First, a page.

This guest post is by Kristen, a waiting adoptive parent.
I click on my email inbox. Yet again it’s empty. Or, as is more often the case, spam.
The type of spam that advertises sales from a website I may have clicked on once, or someone trying to sell me medications not even suited to my particular gender.
I scowl, delete it all and distract myself with checking over our baby essentials list.
I’ve fallen into a routine of checking my email no less than 10 times a day (okay, maybe more like every hour or so, but who’s counting?).
I check our blog and Facebook page to see if anyone has checked us out from our Canada Adopts! profile. I wash the curtains and vacuum the carpet in what will be the nursery, in case of a last minute placement.
When my phone rings I pounce on it like a cheetah, just in case it’s our agency.
I admit I was a little naive when we went into adoption, thinking that waiting would be the easy part.
I thought that the waiting portion of this process was passive and life would just go on as normal, until eventually, we would get a phone call from our agency telling us we may have a match.
I really should have known better. I’ve always been more of a doer than a when-it-happens-it-happens type person (luckily, I married that type of person).
Months ago someone asked me when we would be placed with a child.
I replied, “Anytime between now and never”. I admit I was oversimplifying my feelings because I wanted to avoid explaining.
There is a belief with those unfamiliar with the adoption process that you are placed on a list and when you get to the top, it’s your turn.
I’ve explained quite a few times that in private domestic adoption there is no timeline, you are chosen by the birth parents.
I really should be a pro at waiting by now. Between trying and infertility treatments, we’ve been waiting nearly four years to welcome a little one into our life. Why would this be any different?
But the adoption wait is a beast unlike any other.
The wait tests you in a way that I was not prepared for, and it’s hard to compare to anything else.
It tests your ability to hope despite fear, to believe you’re good enough to be chosen despite doubt, and your willingness to plan for something with no guarantees. It’s being prepared for your life to change with the ring of your phone.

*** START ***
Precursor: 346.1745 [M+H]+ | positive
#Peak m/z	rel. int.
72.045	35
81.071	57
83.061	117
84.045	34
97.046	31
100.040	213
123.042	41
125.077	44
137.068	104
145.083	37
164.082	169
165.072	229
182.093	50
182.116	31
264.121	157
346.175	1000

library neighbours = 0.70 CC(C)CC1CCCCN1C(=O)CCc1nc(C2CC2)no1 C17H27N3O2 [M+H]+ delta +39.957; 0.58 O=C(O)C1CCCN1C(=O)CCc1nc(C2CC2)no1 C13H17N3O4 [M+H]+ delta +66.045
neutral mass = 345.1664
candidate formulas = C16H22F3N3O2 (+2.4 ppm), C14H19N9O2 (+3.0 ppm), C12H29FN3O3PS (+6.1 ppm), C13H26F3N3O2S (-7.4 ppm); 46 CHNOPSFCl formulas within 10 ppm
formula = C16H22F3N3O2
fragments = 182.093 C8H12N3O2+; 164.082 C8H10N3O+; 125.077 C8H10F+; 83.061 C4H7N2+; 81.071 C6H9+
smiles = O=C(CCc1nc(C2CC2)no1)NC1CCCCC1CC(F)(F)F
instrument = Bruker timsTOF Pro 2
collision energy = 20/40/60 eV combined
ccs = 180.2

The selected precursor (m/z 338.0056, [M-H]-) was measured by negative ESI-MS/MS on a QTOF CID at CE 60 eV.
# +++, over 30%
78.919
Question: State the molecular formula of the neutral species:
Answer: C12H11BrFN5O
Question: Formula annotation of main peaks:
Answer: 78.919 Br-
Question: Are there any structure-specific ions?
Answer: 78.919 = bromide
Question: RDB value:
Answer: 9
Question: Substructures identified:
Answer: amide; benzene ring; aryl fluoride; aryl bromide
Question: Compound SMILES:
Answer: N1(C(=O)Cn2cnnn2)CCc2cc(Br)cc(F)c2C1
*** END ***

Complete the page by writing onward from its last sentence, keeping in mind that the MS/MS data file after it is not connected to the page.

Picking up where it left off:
Instead of waiting on your body, or the next infertility treatment, you wait to be chosen from amongst many other couples just as qualified as you to love and raise a child.
Fear and doubt can creep in.
Are we likeable enough? Are we attractive enough? Do our lives sound exciting enough? Or does it sound too boring?
I found myself questioning if our house was too small, or if we would be judged by our lack of travel, or that our profile didn’t have enough pictures of us with kids (I was against borrowing the children of friends that we rarely see just for the sake of pictures).
The biggest fear is that you won’t be chosen; the days changing to months and then to years without a placement. We were advised by one of our adoption professionals that if we require a homestudy update (which is every two years in Ontario), that’s when we should re-assess if we want to continue waiting.
The next biggest fear is that you will be matched, but ultimately the expectant mother will decide to parent.
Your deep yearning for a child is tempered with the knowledge that your greatest joy will come at someone else’s grief. That while you are wishing for time to hurry up, someone somewhere may at the same time be willing it to slow down.
The difficulty of waiting forces you to remember it. To remember how it felt when in the future, at 4 a.m. you are rocking a little one who only wants to sleep in your arms, or on the nights that are spent sleeping on the floor next to your baby’s crib because he’s come down with croup.
To remember to uphold all the promises you made to a woman who wanted time to slow down.
I’ve met some wonderful people while we’ve been on this journey. Some are adoptive parents who have been waiting longer than us, some less. Some have been matched and had it fallen through. Some are holding their children now.
Some are birth mothers; lovely, beautiful women inside and out, who humble me to my core.
Whether your wait hasn’t started yet or has just begun, it’s the hardest part of the journey. But as uncomfortable as it is, waiting serves a purpose –to prepare you for all those difficult days and nights you’ll have as an adoptive parent.
And in the end, it will be entirely worth it.
Kristen lives in Ontario, Canada with her husband James and black cat, Harley. They are currently waiting to adopt their first child through open adoption.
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